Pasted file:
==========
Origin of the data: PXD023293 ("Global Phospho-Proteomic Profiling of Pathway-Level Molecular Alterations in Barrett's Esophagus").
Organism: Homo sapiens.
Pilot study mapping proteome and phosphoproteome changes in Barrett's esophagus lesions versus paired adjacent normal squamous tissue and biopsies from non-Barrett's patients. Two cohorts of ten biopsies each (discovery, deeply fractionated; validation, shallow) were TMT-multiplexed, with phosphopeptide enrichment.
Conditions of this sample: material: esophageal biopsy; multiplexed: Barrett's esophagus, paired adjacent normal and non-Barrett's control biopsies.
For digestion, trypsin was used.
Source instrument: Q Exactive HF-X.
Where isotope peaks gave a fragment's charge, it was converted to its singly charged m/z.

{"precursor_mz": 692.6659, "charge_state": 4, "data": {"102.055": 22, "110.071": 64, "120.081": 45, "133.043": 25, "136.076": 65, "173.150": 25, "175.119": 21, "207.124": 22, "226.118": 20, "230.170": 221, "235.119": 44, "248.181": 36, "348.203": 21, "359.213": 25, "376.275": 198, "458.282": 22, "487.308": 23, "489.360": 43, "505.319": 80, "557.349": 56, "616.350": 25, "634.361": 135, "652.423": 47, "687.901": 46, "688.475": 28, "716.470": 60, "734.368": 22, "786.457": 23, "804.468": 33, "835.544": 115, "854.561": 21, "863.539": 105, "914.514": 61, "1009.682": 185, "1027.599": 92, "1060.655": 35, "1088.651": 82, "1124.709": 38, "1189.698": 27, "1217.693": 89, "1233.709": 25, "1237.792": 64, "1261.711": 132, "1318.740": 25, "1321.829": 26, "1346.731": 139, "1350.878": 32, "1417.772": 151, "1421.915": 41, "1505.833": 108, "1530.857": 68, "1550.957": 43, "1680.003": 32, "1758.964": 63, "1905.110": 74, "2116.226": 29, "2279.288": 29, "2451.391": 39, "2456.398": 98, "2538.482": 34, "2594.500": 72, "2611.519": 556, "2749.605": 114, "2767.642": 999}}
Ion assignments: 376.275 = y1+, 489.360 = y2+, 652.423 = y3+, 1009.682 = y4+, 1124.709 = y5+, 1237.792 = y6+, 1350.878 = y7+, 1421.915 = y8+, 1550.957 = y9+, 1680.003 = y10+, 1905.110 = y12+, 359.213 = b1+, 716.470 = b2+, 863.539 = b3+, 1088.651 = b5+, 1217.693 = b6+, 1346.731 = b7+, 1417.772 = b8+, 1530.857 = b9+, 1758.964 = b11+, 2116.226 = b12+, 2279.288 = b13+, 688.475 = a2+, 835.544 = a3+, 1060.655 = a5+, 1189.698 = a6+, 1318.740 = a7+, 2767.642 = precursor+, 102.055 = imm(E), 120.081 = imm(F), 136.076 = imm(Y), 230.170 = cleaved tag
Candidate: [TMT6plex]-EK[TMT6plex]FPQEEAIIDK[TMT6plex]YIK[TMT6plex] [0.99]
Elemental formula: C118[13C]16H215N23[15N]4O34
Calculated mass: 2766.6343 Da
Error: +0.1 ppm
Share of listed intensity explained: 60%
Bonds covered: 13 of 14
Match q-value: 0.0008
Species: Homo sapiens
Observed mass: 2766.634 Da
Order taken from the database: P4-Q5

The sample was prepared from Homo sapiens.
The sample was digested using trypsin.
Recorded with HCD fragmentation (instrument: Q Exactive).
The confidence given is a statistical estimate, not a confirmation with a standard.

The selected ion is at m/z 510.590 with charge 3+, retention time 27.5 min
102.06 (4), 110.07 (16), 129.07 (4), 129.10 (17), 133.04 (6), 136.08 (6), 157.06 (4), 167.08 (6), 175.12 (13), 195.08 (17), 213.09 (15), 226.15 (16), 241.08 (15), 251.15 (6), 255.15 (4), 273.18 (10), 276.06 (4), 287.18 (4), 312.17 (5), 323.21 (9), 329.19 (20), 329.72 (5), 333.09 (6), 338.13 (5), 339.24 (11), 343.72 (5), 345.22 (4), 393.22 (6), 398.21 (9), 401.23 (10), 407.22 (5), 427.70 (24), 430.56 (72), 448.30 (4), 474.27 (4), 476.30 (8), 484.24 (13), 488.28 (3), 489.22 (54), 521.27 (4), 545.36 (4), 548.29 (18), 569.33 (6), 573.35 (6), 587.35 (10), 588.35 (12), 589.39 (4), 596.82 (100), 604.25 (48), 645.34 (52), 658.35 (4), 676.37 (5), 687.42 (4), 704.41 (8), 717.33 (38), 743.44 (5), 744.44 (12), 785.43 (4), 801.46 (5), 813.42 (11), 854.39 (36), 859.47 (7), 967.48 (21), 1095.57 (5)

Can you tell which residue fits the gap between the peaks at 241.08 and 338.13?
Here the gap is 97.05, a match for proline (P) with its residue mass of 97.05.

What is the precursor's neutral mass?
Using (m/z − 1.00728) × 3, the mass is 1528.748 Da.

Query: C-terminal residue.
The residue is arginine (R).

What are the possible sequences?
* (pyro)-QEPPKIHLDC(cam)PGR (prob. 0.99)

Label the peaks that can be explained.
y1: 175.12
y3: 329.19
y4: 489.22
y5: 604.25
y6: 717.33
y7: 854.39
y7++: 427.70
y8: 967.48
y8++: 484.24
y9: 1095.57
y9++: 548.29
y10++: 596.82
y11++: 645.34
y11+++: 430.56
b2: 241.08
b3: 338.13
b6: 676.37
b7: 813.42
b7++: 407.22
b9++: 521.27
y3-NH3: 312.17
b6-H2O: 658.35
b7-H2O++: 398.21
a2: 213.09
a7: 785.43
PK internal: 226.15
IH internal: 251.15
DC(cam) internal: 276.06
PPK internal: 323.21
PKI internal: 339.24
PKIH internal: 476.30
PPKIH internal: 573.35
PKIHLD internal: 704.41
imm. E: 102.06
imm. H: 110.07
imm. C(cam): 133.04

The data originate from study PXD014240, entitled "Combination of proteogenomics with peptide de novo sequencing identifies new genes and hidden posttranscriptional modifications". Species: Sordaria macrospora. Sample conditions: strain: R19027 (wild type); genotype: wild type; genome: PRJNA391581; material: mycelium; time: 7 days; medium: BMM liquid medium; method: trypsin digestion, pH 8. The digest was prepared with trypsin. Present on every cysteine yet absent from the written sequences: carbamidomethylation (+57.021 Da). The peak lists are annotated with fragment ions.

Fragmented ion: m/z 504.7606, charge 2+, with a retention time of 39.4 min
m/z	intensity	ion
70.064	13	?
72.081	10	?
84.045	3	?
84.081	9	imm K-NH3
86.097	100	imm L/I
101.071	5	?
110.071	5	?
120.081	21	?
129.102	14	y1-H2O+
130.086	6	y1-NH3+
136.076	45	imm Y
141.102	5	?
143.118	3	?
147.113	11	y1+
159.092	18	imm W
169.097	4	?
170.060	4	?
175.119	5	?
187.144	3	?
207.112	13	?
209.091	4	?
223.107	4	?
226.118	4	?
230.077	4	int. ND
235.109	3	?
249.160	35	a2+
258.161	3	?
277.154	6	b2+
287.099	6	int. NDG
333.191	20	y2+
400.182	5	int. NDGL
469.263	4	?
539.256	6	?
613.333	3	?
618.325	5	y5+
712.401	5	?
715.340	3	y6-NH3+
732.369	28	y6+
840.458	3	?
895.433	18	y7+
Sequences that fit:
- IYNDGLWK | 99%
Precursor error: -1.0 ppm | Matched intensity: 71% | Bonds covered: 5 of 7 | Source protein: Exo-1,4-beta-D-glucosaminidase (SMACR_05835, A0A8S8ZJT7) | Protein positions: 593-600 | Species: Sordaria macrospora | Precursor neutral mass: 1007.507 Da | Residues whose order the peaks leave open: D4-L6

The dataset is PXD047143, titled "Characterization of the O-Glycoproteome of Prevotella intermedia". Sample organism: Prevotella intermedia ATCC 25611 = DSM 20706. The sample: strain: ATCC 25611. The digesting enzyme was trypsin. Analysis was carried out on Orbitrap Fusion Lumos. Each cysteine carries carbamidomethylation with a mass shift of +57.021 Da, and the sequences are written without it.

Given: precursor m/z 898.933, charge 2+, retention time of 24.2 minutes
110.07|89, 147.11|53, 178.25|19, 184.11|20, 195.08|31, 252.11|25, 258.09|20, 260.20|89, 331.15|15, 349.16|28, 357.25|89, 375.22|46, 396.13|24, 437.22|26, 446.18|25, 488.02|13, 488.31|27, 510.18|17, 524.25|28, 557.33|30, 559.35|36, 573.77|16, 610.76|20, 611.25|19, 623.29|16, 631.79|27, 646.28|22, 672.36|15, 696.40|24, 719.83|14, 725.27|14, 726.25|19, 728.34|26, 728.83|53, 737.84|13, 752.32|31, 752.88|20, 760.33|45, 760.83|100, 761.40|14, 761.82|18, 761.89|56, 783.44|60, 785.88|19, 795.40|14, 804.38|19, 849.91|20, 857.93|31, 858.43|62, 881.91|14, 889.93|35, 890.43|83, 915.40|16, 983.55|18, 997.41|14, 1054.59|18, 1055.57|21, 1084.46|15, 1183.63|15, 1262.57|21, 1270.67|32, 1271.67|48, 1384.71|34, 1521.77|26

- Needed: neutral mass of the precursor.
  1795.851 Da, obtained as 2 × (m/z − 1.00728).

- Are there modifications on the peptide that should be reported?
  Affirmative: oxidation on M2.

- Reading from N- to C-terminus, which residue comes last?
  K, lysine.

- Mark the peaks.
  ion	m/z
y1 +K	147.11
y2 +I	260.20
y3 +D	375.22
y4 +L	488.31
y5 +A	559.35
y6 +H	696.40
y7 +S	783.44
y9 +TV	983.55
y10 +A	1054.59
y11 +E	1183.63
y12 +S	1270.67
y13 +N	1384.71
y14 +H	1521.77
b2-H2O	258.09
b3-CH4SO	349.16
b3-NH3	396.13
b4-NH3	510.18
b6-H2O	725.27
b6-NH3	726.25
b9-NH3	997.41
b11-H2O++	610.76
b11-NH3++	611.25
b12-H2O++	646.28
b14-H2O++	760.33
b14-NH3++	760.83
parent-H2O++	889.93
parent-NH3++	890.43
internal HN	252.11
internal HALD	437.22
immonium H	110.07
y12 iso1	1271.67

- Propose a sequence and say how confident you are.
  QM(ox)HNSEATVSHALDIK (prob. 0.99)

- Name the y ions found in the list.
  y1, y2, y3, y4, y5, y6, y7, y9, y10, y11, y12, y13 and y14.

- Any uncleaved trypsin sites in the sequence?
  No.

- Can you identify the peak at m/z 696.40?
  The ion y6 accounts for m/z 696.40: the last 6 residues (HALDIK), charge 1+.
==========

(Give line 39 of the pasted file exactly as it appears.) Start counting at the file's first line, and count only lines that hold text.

y6: 717.33